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Listen up leaders: Narrow information streams are deadly

04 Jun

I have had the good fortune to work at several different organizations in several different roles. True, all were linked to education in some way, I was either a professor, teacher, instructor, etc., or an administrator. I also had a major in organizational behavior in my doctoral program, but I learned most of what I know about how things work from observation and involvement. One thing I have learned and do sincerely hope other people who consider themselves leaders learn is that in order to be effective and lead well you have to listen to people, particularly people farther down the food chain so to speak. Institutions are made up of people. People are complex and interesting creatures with varied outlooks, perspectives , biases and values. Only listening to certain people gives you a cramped, inaccurate view of what is going on.

One institution I worked at had a scandal. One of the higher executives than myself came to me asking for advice on how to handle it. My first reaction was to tell her that it was above my pay grade to give her advice. When I say she was higher than me she probably makes three times as much money as I do and supervises, at least theoretically, about 500 people.  I have a dotted line to one person and a graduate assistant, period. But, there was a racial component to the scandal and since I have been the black whisperer at every job I have had as an adult it was logical that she should ask me I guess.

I gave her a very sage piece of advice if I do say so myself. I told her she had to listen to more people. No matter what the scandal, no matter what the impropriety, no matter if it becomes public or stays on the down-low, all kinds of people know about it. And they could and would tell you, their leader, about it if you would only do two things; create an ethical atmosphere where everyone considers it their duty to report an impropriety and ask them questions periodically.

At many institutions telling on someone who is doing something wrong is frequently frowned upon more than the person committing the wrong. Another scandal, at yet another of my institutions ( they were not all fraught with scandal, but stuff happens everywhere!) a staff member was using racial slurs against people she supervised. When this was shared with his boss he chose to do nothing about it, his rationale was never discussed with me or anyone else that I know of. Someone took it upon him or herself to send a letter, anonymously, to his boss and outline the offense.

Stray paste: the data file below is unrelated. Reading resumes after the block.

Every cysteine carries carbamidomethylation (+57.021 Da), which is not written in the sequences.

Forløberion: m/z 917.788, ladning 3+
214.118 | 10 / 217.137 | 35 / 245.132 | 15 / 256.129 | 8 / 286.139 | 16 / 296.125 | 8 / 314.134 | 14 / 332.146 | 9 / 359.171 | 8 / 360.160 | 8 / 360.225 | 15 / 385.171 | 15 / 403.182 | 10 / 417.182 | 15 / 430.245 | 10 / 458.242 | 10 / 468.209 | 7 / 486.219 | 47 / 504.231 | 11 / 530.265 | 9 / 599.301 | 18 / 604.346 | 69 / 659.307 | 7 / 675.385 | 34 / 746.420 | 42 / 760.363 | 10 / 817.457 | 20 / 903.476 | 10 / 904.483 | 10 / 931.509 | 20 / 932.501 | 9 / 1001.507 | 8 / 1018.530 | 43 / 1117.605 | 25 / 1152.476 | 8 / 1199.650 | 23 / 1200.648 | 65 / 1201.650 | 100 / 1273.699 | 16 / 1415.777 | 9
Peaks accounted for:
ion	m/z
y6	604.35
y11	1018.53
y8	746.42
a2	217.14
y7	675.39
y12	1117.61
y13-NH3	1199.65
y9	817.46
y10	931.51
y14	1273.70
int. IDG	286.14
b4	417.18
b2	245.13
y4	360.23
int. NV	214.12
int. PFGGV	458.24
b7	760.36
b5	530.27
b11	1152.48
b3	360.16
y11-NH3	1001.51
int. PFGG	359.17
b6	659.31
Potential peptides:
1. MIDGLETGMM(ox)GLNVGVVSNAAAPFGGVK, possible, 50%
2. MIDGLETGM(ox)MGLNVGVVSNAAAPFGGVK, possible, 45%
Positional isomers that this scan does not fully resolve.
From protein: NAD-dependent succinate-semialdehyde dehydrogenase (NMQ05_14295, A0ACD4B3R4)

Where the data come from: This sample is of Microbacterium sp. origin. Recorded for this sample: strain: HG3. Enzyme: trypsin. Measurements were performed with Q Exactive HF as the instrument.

His boss evidently reamed him a new one and the person was eventually fired. The middle man, the boss who did not take action, complained to me, not that his employee was using racial slurs, but that someone was writing letters sharing that information with other people. In other words his concern was not the verbal abuse of subordinates by someone he was supposed to supervise, but the fact that someone was airing the dirty laundry. I asked him if he did not realize that if he had fired the culprit to begin with there would have been no need for anyone to rat him out, and that if he had been fired when he should have been ( according to employment policy at the institution, not according to me) he could have stuck out his chest and declared his own wise and just handling of the issue. No, he wanted it kept quiet, but it was not. It was widely known in the organization, several people told me about it and expressed their dismay that nothing was being done. If he had listened to more people he would have realized he could not contain the issue and would have acted decisively instead of being pushed into a corner when his own boss found out.